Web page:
Illegal herders scamper for safety after hearing gun shots from police officers on operation at Laikipia Nature Conservancy on March 28,2017.The herders had taken journalists to the scene where several livestock had been killed by the officers [PHOTO:KIPSANG JOSEPH]
Civilians have been warned against visiting areas the national government has categorised as “disturbed and dangerous” in Baringo and Laikipia counties.
Rift Valley Regional Co-ordinator Wanyama Musiambo said until the operation mounted by security agencies was over, these areas remained no-go zones.
“Just so no one is hurt, we urge residents to avoid areas the Ministry of Interior gazetted as dangerous and that are now manned by security agents,” said Mr Musiambo yesterday.
“Let’s allow security officers deployed in these areas to do their work of disarming criminals and flushing them out,” he said.
Interior Cabinet Secretary Joseph Nkaissery named several areas in Baringo South and Tiaty constituencies as disturbed and dangerous. These include Arabal, Kiserian, Mochongoi, Rugus, Mukutani, Chebinyinyi, Komolion, Chepkalacha, Makutano, Paka, Orus, Loiywat, Silale, Nando, Tangulbei, Chepkererat, Kipnai, Ng’oron and Amaya.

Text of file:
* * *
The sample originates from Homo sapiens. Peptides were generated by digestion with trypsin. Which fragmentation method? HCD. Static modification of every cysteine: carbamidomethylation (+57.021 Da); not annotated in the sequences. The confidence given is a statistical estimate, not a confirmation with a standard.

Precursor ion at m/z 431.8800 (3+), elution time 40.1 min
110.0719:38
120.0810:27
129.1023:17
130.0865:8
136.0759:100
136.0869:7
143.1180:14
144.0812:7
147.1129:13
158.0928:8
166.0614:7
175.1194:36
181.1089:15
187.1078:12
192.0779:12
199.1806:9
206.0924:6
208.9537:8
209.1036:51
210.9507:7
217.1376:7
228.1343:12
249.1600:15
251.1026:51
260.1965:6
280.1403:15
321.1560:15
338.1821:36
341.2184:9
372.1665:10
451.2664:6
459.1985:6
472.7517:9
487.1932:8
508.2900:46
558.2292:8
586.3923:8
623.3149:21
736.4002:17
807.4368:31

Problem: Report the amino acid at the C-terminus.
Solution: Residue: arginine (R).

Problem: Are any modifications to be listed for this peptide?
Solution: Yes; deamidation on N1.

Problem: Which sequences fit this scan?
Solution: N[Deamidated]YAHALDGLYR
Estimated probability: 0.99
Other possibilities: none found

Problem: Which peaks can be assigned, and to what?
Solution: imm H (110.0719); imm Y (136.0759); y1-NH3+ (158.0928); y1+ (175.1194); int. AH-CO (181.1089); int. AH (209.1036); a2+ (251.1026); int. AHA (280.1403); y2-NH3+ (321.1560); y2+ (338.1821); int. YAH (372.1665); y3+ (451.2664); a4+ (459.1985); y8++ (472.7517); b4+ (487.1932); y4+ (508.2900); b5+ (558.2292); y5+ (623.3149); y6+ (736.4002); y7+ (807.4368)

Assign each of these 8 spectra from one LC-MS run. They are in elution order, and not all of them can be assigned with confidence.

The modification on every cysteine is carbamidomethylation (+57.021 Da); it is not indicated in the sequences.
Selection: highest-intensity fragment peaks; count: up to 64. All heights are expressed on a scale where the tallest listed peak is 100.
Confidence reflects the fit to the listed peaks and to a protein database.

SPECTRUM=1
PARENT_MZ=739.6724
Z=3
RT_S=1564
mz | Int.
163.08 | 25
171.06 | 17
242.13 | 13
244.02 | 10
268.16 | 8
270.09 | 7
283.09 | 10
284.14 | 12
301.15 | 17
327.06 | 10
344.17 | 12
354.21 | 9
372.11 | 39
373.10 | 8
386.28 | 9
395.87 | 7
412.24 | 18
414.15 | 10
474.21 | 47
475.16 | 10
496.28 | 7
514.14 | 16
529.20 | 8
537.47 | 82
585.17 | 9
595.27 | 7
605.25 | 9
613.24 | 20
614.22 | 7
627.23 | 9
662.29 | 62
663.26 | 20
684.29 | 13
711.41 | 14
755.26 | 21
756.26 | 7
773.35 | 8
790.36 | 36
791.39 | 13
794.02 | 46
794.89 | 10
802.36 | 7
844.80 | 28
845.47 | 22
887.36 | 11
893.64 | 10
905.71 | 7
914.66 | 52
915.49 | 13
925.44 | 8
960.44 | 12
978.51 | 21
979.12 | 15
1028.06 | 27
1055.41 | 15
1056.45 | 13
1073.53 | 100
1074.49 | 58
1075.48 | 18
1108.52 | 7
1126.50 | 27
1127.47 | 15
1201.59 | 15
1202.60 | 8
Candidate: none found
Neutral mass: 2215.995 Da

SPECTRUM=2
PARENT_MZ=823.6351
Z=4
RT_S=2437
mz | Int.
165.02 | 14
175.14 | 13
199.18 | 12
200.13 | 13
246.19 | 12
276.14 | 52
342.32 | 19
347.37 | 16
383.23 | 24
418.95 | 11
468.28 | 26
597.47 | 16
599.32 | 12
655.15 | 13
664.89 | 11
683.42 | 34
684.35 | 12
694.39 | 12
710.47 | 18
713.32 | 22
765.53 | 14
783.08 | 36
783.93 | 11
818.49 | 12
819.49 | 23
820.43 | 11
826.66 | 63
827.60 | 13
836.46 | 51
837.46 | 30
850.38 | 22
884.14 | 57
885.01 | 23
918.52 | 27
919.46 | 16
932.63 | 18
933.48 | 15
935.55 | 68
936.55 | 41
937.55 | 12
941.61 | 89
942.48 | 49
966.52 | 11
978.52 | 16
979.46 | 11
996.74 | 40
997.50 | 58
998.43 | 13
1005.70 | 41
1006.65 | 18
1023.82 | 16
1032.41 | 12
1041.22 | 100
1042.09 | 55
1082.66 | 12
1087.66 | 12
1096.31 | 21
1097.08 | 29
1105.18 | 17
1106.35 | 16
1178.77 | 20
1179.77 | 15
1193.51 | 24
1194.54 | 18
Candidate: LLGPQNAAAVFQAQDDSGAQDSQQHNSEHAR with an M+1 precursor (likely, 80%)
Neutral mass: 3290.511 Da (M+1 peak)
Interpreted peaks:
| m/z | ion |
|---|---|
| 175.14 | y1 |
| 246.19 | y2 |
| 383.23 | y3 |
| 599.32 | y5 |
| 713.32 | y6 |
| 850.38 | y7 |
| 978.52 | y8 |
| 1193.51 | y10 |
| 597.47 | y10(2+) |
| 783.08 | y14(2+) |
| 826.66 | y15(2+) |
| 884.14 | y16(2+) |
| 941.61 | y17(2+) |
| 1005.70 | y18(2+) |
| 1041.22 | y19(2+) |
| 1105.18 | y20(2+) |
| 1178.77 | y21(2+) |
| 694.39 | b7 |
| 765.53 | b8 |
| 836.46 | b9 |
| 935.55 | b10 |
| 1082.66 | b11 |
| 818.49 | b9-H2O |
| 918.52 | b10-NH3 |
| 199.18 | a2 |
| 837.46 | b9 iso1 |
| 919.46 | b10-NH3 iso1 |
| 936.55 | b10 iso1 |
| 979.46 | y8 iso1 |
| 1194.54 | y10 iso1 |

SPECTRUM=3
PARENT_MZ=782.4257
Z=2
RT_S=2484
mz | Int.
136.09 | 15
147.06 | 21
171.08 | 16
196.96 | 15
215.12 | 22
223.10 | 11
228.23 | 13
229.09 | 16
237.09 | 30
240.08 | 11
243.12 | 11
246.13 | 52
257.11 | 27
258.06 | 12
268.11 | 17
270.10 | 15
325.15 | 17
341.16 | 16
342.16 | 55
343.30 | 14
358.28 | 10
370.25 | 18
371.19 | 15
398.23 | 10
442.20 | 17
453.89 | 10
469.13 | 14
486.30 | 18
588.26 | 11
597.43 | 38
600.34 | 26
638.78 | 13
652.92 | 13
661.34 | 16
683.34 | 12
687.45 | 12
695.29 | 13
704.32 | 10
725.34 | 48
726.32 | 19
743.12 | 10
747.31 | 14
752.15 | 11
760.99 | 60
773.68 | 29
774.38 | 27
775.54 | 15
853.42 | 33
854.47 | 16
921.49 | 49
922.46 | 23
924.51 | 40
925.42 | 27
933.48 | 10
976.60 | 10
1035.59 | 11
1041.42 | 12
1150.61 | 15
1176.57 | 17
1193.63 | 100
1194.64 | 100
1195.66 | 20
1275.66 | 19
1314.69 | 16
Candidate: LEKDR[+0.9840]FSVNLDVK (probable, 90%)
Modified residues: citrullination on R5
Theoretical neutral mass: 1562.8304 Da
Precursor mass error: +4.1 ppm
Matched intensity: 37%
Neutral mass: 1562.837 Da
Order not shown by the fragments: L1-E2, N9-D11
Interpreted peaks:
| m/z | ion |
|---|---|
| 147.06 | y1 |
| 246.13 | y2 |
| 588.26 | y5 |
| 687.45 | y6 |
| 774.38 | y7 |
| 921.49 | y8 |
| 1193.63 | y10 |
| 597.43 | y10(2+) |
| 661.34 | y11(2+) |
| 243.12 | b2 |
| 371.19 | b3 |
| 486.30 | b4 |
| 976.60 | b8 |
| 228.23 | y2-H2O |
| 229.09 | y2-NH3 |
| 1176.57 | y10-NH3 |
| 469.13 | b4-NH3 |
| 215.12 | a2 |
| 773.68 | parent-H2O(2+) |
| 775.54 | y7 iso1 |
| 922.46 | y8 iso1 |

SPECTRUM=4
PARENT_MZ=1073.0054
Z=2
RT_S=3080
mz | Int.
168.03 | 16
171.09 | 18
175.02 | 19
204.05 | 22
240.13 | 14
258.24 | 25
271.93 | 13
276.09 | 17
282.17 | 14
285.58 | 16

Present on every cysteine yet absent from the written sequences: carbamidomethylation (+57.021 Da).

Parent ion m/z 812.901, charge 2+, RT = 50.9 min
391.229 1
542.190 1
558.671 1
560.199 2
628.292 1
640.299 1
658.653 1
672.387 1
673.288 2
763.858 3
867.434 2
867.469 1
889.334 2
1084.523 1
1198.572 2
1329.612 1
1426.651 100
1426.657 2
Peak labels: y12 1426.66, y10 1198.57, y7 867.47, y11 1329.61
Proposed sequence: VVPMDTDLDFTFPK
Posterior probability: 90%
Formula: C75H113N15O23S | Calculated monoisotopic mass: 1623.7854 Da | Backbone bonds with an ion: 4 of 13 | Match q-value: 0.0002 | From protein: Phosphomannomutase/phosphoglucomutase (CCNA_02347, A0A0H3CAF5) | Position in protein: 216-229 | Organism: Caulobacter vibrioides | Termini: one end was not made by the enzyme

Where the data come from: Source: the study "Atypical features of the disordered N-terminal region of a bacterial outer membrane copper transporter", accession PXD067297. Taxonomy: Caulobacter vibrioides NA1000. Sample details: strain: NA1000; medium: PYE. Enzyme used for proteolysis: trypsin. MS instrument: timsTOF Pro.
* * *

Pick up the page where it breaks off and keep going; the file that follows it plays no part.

The Aggetts: They call Laikipia their home
This followed increased banditry and cattle theft during which many people, mainly children and women, have been killed and thousands of animals driven away.
In Laikipia, tension has been high following clashes between herders and ranchers over grazing fields. Ranchers are unhappy that herders have been invading their land and other private farms to graze their animals.
The situation threatened to get out of hand when people believed to be herders shot and killed a British rancher.
The Government deployed the police to the two counties to flush out the criminals after they defied an order to surrender illegal firearms.
And when the situation appeared to overwhelm the police, the Government brought in Kenya Defence Forces (KDF) soldiers to restore order.
The soldiers have pitched a camp in Loruk and locals have been warned against visiting operation areas to avoid harm.
Musiambo said the Government had provided tractors to plough land in the affected areas because this is planting season. So far, he said, at least 1,525 acres have been ploughed in Baringo South.
“People cannot develop when they are living in camps. We are restoring security to ensure that they return to their homes to continue participating in income-generating activities, including planting,” he said.
He said the Government had also rolled out school feeding programmes in areas affected by banditry to ensure that learning was not disrupted.
Several schools remain closed due to insecurity. Some 170 pupils are enrolled at Eldume Primary School, a few metres from the Eldume camp.